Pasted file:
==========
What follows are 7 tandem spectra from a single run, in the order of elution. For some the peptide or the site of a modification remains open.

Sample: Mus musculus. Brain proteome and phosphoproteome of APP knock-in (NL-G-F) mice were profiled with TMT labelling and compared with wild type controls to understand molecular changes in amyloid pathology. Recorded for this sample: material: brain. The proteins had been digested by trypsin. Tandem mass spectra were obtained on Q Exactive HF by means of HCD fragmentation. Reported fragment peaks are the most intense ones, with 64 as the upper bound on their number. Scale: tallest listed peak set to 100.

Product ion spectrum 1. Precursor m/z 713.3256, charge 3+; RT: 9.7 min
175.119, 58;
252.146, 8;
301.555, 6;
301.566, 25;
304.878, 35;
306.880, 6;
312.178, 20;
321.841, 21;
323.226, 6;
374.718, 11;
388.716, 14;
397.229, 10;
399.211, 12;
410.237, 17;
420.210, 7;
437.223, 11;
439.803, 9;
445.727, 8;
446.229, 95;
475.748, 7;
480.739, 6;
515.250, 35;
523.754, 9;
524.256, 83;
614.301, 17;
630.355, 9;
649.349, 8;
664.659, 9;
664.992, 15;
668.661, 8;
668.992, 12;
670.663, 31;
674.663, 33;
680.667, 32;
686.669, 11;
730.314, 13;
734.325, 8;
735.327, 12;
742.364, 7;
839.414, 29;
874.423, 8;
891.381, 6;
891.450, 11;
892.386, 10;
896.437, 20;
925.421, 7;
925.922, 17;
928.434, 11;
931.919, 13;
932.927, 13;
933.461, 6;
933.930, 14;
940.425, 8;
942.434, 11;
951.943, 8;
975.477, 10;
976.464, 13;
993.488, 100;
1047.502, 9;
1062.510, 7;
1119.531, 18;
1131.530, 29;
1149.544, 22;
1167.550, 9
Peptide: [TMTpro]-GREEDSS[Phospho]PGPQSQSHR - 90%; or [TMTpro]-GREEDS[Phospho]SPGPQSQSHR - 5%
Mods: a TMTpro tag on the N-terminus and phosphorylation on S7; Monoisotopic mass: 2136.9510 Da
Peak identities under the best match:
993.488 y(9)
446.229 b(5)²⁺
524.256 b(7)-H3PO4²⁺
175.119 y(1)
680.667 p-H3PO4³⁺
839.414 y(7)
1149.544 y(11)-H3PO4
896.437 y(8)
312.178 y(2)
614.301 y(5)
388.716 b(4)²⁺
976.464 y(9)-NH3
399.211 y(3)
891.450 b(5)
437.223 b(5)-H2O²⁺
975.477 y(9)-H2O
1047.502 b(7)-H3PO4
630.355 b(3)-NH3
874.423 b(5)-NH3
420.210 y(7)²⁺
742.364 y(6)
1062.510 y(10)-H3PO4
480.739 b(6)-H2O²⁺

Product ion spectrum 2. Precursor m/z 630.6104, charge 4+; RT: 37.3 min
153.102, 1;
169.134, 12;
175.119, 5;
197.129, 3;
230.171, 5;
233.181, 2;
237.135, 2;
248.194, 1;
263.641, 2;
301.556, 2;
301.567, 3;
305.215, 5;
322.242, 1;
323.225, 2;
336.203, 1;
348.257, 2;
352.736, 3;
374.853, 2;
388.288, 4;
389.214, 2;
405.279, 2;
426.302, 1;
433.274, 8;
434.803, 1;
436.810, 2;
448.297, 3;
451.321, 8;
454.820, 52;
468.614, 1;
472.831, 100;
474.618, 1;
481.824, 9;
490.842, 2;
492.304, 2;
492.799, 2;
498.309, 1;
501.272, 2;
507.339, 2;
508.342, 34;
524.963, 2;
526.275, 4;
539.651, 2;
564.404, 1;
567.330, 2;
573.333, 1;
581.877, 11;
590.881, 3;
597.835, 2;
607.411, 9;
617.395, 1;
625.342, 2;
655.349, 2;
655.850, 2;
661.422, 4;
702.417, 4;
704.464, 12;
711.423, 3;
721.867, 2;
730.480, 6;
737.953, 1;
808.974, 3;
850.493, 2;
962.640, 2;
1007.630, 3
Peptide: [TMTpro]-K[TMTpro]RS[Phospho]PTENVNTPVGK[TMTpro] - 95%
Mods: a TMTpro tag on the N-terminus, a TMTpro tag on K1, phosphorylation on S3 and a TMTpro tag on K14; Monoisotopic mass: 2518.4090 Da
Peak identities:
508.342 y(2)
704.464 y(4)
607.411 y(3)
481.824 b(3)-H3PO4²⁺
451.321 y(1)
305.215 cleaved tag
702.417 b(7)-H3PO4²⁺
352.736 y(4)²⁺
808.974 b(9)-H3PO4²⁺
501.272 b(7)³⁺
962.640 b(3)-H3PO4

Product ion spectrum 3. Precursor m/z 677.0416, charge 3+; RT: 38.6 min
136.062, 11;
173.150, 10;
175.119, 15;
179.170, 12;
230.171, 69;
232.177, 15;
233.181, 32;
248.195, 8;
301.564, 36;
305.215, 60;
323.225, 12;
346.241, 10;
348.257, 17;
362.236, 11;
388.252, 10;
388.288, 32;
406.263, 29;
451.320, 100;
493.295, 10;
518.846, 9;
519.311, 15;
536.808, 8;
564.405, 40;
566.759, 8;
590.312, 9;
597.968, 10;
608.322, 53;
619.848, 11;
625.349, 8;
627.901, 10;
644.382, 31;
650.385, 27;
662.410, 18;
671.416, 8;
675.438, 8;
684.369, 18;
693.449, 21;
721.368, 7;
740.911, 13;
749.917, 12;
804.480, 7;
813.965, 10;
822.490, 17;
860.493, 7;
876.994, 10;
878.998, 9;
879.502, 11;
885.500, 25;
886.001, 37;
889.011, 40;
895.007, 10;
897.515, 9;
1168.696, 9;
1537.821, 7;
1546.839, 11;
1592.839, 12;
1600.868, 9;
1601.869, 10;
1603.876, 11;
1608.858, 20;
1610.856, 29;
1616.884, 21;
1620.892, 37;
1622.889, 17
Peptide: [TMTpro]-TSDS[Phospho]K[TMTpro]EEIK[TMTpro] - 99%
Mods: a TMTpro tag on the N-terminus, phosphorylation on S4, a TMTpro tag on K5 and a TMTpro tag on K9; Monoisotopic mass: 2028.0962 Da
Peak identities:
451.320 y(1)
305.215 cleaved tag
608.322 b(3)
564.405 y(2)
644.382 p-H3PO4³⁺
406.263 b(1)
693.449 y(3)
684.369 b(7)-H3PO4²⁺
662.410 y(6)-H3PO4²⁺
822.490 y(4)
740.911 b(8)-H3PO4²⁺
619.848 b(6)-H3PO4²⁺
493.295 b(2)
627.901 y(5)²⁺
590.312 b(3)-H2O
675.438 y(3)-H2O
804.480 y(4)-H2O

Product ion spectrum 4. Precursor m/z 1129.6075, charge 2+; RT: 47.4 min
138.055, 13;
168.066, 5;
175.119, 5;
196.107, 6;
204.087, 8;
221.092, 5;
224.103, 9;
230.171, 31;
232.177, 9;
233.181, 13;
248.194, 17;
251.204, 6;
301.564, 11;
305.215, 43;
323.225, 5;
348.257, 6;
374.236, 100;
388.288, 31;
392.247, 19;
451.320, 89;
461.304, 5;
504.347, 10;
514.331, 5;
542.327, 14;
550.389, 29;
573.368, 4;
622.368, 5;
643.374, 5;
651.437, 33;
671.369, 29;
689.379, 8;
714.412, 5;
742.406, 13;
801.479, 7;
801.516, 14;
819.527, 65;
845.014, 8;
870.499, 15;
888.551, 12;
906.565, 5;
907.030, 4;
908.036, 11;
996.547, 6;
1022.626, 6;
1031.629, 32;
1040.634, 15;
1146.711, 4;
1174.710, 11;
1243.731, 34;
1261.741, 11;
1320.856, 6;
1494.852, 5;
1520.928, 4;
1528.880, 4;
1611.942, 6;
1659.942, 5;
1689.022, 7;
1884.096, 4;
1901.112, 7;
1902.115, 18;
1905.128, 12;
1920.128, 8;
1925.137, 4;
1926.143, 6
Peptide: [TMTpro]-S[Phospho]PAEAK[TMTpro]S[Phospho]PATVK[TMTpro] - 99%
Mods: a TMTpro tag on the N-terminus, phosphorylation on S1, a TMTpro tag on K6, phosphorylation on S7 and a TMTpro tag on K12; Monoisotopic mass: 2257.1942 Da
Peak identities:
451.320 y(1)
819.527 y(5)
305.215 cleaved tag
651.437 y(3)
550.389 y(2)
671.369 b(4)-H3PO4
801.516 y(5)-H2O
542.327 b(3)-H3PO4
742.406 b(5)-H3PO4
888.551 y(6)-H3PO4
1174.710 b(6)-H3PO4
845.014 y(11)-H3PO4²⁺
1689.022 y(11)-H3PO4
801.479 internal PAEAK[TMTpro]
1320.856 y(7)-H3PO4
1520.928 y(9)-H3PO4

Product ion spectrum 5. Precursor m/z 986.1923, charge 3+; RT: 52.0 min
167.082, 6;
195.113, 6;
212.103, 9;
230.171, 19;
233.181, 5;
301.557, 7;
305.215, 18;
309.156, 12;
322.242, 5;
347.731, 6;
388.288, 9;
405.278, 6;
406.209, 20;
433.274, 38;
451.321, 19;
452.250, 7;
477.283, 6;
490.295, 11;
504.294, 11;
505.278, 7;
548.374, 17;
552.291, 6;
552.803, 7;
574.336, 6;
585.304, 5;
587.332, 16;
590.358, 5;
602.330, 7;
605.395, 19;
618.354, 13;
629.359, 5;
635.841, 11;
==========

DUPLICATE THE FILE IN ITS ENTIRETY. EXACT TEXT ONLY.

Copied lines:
What follows are 7 tandem spectra from a single run, in the order of elution. For some the peptide or the site of a modification remains open.

Sample: Mus musculus. Brain proteome and phosphoproteome of APP knock-in (NL-G-F) mice were profiled with TMT labelling and compared with wild type controls to understand molecular changes in amyloid pathology. Recorded for this sample: material: brain. The proteins had been digested by trypsin. Tandem mass spectra were obtained on Q Exactive HF by means of HCD fragmentation. Reported fragment peaks are the most intense ones, with 64 as the upper bound on their number. Scale: tallest listed peak set to 100.

Product ion spectrum 1. Precursor m/z 713.3256, charge 3+; RT: 9.7 min
175.119, 58;
252.146, 8;
301.555, 6;
301.566, 25;
304.878, 35;
306.880, 6;
312.178, 20;
321.841, 21;
323.226, 6;
374.718, 11;
388.716, 14;
397.229, 10;
399.211, 12;
410.237, 17;
420.210, 7;
437.223, 11;
439.803, 9;
445.727, 8;
446.229, 95;
475.748, 7;
480.739, 6;
515.250, 35;
523.754, 9;
524.256, 83;
614.301, 17;
630.355, 9;
649.349, 8;
664.659, 9;
664.992, 15;
668.661, 8;
668.992, 12;
670.663, 31;
674.663, 33;
680.667, 32;
686.669, 11;
730.314, 13;
734.325, 8;
735.327, 12;
742.364, 7;
839.414, 29;
874.423, 8;
891.381, 6;
891.450, 11;
892.386, 10;
896.437, 20;
925.421, 7;
925.922, 17;
928.434, 11;
931.919, 13;
932.927, 13;
933.461, 6;
933.930, 14;
940.425, 8;
942.434, 11;
951.943, 8;
975.477, 10;
976.464, 13;
993.488, 100;
1047.502, 9;
1062.510, 7;
1119.531, 18;
1131.530, 29;
1149.544, 22;
1167.550, 9
Peptide: [TMTpro]-GREEDSS[Phospho]PGPQSQSHR - 90%; or [TMTpro]-GREEDS[Phospho]SPGPQSQSHR - 5%
Mods: a TMTpro tag on the N-terminus and phosphorylation on S7; Monoisotopic mass: 2136.9510 Da
Peak identities under the best match:
993.488 y(9)
446.229 b(5)²⁺
524.256 b(7)-H3PO4²⁺
175.119 y(1)
680.667 p-H3PO4³⁺
839.414 y(7)
1149.544 y(11)-H3PO4
896.437 y(8)
312.178 y(2)
614.301 y(5)
388.716 b(4)²⁺
976.464 y(9)-NH3
399.211 y(3)
891.450 b(5)
437.223 b(5)-H2O²⁺
975.477 y(9)-H2O
1047.502 b(7)-H3PO4
630.355 b(3)-NH3
874.423 b(5)-NH3
420.210 y(7)²⁺
742.364 y(6)
1062.510 y(10)-H3PO4
480.739 b(6)-H2O²⁺

Product ion spectrum 2. Precursor m/z 630.6104, charge 4+; RT: 37.3 min
153.102, 1;
169.134, 12;
175.119, 5;
197.129, 3;
230.171, 5;
233.181, 2;
237.135, 2;
248.194, 1;
263.641, 2;
301.556, 2;
301.567, 3;
305.215, 5;
322.242, 1;
323.225, 2;
336.203, 1;
348.257, 2;
352.736, 3;
374.853, 2;
388.288, 4;
389.214, 2;
405.279, 2;
426.302, 1;
433.274, 8;
434.803, 1;
436.810, 2;
448.297, 3;
451.321, 8;
454.820, 52;
468.614, 1;
472.831, 100;
474.618, 1;
481.824, 9;
490.842, 2;
492.304, 2;
492.799, 2;
498.309, 1;
501.272, 2;
507.339, 2;
508.342, 34;
524.963, 2;
526.275, 4;
539.651, 2;
564.404, 1;
567.330, 2;
573.333, 1;
581.877, 11;
590.881, 3;
597.835, 2;
607.411, 9;
617.395, 1;
625.342, 2;
655.349, 2;
655.850, 2;
661.422, 4;
702.417, 4;
704.464, 12;
711.423, 3;
721.867, 2;
730.480, 6;
737.953, 1;
808.974, 3;
850.493, 2;
962.640, 2;
1007.630, 3
Peptide: [TMTpro]-K[TMTpro]RS[Phospho]PTENVNTPVGK[TMTpro] - 95%
Mods: a TMTpro tag on the N-terminus, a TMTpro tag on K1, phosphorylation on S3 and a TMTpro tag on K14; Monoisotopic mass: 2518.4090 Da
Peak identities:
508.342 y(2)
704.464 y(4)
607.411 y(3)
481.824 b(3)-H3PO4²⁺
451.321 y(1)
305.215 cleaved tag
702.417 b(7)-H3PO4²⁺
352.736 y(4)²⁺
808.974 b(9)-H3PO4²⁺
501.272 b(7)³⁺
962.640 b(3)-H3PO4

Product ion spectrum 3. Precursor m/z 677.0416, charge 3+; RT: 38.6 min
136.062, 11;
173.150, 10;
175.119, 15;
179.170, 12;
230.171, 69;
232.177, 15;
233.181, 32;
248.195, 8;
301.564, 36;
305.215, 60;
323.225, 12;
346.241, 10;
348.257, 17;
362.236, 11;
388.252, 10;
388.288, 32;
406.263, 29;
451.320, 100;
493.295, 10;
518.846, 9;
519.311, 15;
536.808, 8;
564.405, 40;
566.759, 8;
590.312, 9;
597.968, 10;
608.322, 53;
619.848, 11;
625.349, 8;
627.901, 10;
644.382, 31;
650.385, 27;
662.410, 18;
671.416, 8;
675.438, 8;
684.369, 18;
693.449, 21;
721.368, 7;
740.911, 13;
749.917, 12;
804.480, 7;
813.965, 10;
822.490, 17;
860.493, 7;
876.994, 10;
878.998, 9;
879.502, 11;
885.500, 25;
886.001, 37;
889.011, 40;
895.007, 10;
897.515, 9;
1168.696, 9;
1537.821, 7;
1546.839, 11;
1592.839, 12;
1600.868, 9;
1601.869, 10;
1603.876, 11;
1608.858, 20;
1610.856, 29;
1616.884, 21;
1620.892, 37;
1622.889, 17
Peptide: [TMTpro]-TSDS[Phospho]K[TMTpro]EEIK[TMTpro] - 99%
Mods: a TMTpro tag on the N-terminus, phosphorylation on S4, a TMTpro tag on K5 and a TMTpro tag on K9; Monoisotopic mass: 2028.0962 Da
Peak identities:
451.320 y(1)
305.215 cleaved tag
608.322 b(3)
564.405 y(2)
644.382 p-H3PO4³⁺
406.263 b(1)
693.449 y(3)
684.369 b(7)-H3PO4²⁺
662.410 y(6)-H3PO4²⁺
822.490 y(4)
740.911 b(8)-H3PO4²⁺
619.848 b(6)-H3PO4²⁺
493.295 b(2)
627.901 y(5)²⁺
590.312 b(3)-H2O
675.438 y(3)-H2O
804.480 y(4)-H2O

Product ion spectrum 4. Precursor m/z 1129.6075, charge 2+; RT: 47.4 min
138.055, 13;
168.066, 5;
175.119, 5;
196.107, 6;
204.087, 8;
221.092, 5;
224.103, 9;
230.171, 31;
232.177, 9;
233.181, 13;
248.194, 17;
251.204, 6;
301.564, 11;
305.215, 43;
323.225, 5;
348.257, 6;
374.236, 100;
388.288, 31;
392.247, 19;
451.320, 89;
461.304, 5;
504.347, 10;
514.331, 5;
542.327, 14;
550.389, 29;
573.368, 4;
622.368, 5;
643.374, 5;
651.437, 33;
671.369, 29;
689.379, 8;
714.412, 5;
742.406, 13;
801.479, 7;
801.516, 14;
819.527, 65;
845.014, 8;
870.499, 15;
888.551, 12;
906.565, 5;
907.030, 4;
908.036, 11;
996.547, 6;
1022.626, 6;
1031.629, 32;
1040.634, 15;
1146.711, 4;
1174.710, 11;
1243.731, 34;
1261.741, 11;
1320.856, 6;
1494.852, 5;
1520.928, 4;
1528.880, 4;
1611.942, 6;
1659.942, 5;
1689.022, 7;
1884.096, 4;
1901.112, 7;
1902.115, 18;
1905.128, 12;
1920.128, 8;
1925.137, 4;
1926.143, 6
Peptide: [TMTpro]-S[Phospho]PAEAK[TMTpro]S[Phospho]PATVK[TMTpro] - 99%
Mods: a TMTpro tag on the N-terminus, phosphorylation on S1, a TMTpro tag on K6, phosphorylation on S7 and a TMTpro tag on K12; Monoisotopic mass: 2257.1942 Da
Peak identities:
451.320 y(1)
819.527 y(5)
305.215 cleaved tag
651.437 y(3)
550.389 y(2)
671.369 b(4)-H3PO4
801.516 y(5)-H2O
542.327 b(3)-H3PO4
742.406 b(5)-H3PO4
888.551 y(6)-H3PO4
1174.710 b(6)-H3PO4
845.014 y(11)-H3PO4²⁺
1689.022 y(11)-H3PO4
801.479 internal PAEAK[TMTpro]
1320.856 y(7)-H3PO4
1520.928 y(9)-H3PO4

Product ion spectrum 5. Precursor m/z 986.1923, charge 3+; RT: 52.0 min
167.082, 6;
195.113, 6;
212.103, 9;
230.171, 19;
233.181, 5;
301.557, 7;
305.215, 18;
309.156, 12;
322.242, 5;
347.731, 6;
388.288, 9;
405.278, 6;
406.209, 20;
433.274, 38;
451.321, 19;
452.250, 7;
477.283, 6;
490.295, 11;
504.294, 11;
505.278, 7;
548.374, 17;
552.291, 6;
552.803, 7;
574.336, 6;
585.304, 5;
587.332, 16;
590.358, 5;
602.330, 7;
605.395, 19;
618.354, 13;
629.359, 5;
635.841, 11;